We are going to have to wait for another generation that has no investment in Vatican II before it is publicly admitted that the whole venture was a colossal mistake.
As an ecumenical Council, constitutive of the Catholic Faith, there cannot be a time when a generation of Catholics has "no investment" in the Second Vatican Council.
We have been told umpteen times V-2 promoted no new doctrine.So, Pater I, what is it we are invested in exactly? I feel very comfortable with reforming the reform as B-16 advocated.
Vatican-2 as an event in the life of the Church was a Tsunamy with the usual consequences typical of such sorrowful phenomena.
The CCC cites overwhelmingly to a) VII documents and b) Scripture, probably in that order. Regardless, there is very little citation to the preceding 20-odd councils combined.
I call that "invested."
The question is whether the disintegration of faith, morals, liturgy, and Catholic identity in the aftermath of Vatican II itself, or of the betrayal of the Council by generations of priests and Church leaders who have side-tracked and have not yet implemented its recommendations. For instance, typical parish liturgy today is a mockery of the intended revitalization. Is this really the fault of the Council, of generations of clergy and bishops malformed in seminaries that perverted the teachings of Council?
I seriously question whether as a Catholic I have any obligation to be invested in the folly of Vatican II. Many Councils were called to combat heresies and carried anathemas as penalties to those who refused to comply. In the case of the hyper-canonized Second Vatican Council, we have a Council that nearly blessed the Synthesis of All Heresies (Modernism) and carried no anathemas.
Lest anyone think Vatican II is untouchable, I suggest looking into the history of the Second Council of Constantinople. The Council was called to deal the the Monophysite heresy, failed miserably and since shortly thereafter has been pretty much ignored. Vatican II has failed equally in opening up the windows of the Church (unless you consider letting the evil spirits in as a "success") and deserves to be ignored every bit as much, if not more, than Constantinople II.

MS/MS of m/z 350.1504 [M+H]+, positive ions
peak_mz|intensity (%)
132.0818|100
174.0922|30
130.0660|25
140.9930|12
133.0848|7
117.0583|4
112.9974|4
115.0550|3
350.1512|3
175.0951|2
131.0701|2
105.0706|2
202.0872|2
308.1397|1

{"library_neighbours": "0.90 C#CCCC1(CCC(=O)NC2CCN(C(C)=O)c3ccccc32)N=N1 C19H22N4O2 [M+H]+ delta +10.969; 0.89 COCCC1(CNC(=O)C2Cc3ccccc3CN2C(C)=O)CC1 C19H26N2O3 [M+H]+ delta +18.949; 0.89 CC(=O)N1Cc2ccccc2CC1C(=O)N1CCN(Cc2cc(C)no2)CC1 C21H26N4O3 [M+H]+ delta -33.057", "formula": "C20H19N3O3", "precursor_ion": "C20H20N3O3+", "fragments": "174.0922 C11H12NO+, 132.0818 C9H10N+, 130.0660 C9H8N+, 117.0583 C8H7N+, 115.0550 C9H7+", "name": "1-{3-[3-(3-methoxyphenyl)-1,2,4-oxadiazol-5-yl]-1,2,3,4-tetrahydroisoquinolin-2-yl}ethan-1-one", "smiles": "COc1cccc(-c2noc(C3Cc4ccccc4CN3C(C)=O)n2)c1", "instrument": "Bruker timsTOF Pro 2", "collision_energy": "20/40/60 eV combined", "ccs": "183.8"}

"Reform of the Reform" is starting to sound a big stale. Why don't we call it what it really should be:
"Cleaning Up the Mess"
The suggestion that the Second Vatican Council gave its "blessing" to modernism - the "Synthesis of All Heresies" - reveals a woeful ignorance of Vatican II.
Anonymous 5 is, to use a phrase popular here since the debut of Downton Abbey and Call the Midwife, not to mention The Vicar of Dibley, As Time Goes By, Are You Being Served, Yes, Minister, Yes, Prime Minister (the cleverest of them all), etc., "Spot On" when he reminds us that Vatican II is an integral element in our Catholic Faith.
If you think it is not, go start a new church, er, Ecclesial Communion. It's been done before....
I did not write that VII gave its blessing to Modernism. I said it "nearly blessed" Modernism. By its very ambiguity and lack of coherent substance, the Modernists came out of the closet and took over the Church after VII. And the authority structure of our Church has done little to stop it or slow it down.
If you can honestly look at the Church of the last 40 years and tell us that it has not been dominated by Modernism, you must be deaf, dumb and blind.
Yeah, Vat II is an integral part of the Catholic Faith like the Civil War is an integral part of US history...
Anonymous at 8:43: A catechism--any catechism--that relied on just one of nearly two dozen ecumenical councils to the near-exclusion of all other sources would be a catechism I took with a grain of salt. I don't care which council we're talking about. Such a document is more about the perspective of the authors than about the Catholic faith, especially when the authors of the catechism were heavily involved with the council they relied upon so heavily.